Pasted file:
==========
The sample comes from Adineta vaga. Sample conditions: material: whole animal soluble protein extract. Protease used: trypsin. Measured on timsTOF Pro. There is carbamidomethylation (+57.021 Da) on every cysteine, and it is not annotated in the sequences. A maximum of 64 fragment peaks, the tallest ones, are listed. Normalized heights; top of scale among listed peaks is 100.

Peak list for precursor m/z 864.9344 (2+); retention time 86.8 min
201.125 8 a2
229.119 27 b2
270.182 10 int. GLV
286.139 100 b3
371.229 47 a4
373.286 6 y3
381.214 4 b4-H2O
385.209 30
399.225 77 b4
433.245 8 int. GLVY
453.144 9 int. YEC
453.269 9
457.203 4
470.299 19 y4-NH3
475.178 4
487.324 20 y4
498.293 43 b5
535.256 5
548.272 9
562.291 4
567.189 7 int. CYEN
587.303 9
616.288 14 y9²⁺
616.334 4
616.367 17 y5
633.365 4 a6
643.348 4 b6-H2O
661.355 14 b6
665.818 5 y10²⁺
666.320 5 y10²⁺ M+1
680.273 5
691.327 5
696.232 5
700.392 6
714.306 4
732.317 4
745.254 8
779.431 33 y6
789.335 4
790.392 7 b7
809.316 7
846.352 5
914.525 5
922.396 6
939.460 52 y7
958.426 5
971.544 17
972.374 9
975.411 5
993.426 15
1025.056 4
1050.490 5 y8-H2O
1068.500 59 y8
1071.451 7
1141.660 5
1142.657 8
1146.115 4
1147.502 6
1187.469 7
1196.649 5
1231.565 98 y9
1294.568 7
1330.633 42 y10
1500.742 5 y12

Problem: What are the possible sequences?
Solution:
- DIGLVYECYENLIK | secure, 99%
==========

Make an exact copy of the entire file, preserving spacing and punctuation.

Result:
The sample comes from Adineta vaga. Sample conditions: material: whole animal soluble protein extract. Protease used: trypsin. Measured on timsTOF Pro. There is carbamidomethylation (+57.021 Da) on every cysteine, and it is not annotated in the sequences. A maximum of 64 fragment peaks, the tallest ones, are listed. Normalized heights; top of scale among listed peaks is 100.

Peak list for precursor m/z 864.9344 (2+); retention time 86.8 min
201.125 8 a2
229.119 27 b2
270.182 10 int. GLV
286.139 100 b3
371.229 47 a4
373.286 6 y3
381.214 4 b4-H2O
385.209 30
399.225 77 b4
433.245 8 int. GLVY
453.144 9 int. YEC
453.269 9
457.203 4
470.299 19 y4-NH3
475.178 4
487.324 20 y4
498.293 43 b5
535.256 5
548.272 9
562.291 4
567.189 7 int. CYEN
587.303 9
616.288 14 y9²⁺
616.334 4
616.367 17 y5
633.365 4 a6
643.348 4 b6-H2O
661.355 14 b6
665.818 5 y10²⁺
666.320 5 y10²⁺ M+1
680.273 5
691.327 5
696.232 5
700.392 6
714.306 4
732.317 4
745.254 8
779.431 33 y6
789.335 4
790.392 7 b7
809.316 7
846.352 5
914.525 5
922.396 6
939.460 52 y7
958.426 5
971.544 17
972.374 9
975.411 5
993.426 15
1025.056 4
1050.490 5 y8-H2O
1068.500 59 y8
1071.451 7
1141.660 5
1142.657 8
1146.115 4
1147.502 6
1187.469 7
1196.649 5
1231.565 98 y9
1294.568 7
1330.633 42 y10
1500.742 5 y12

Problem: What are the possible sequences?
Solution:
- DIGLVYECYENLIK | secure, 99%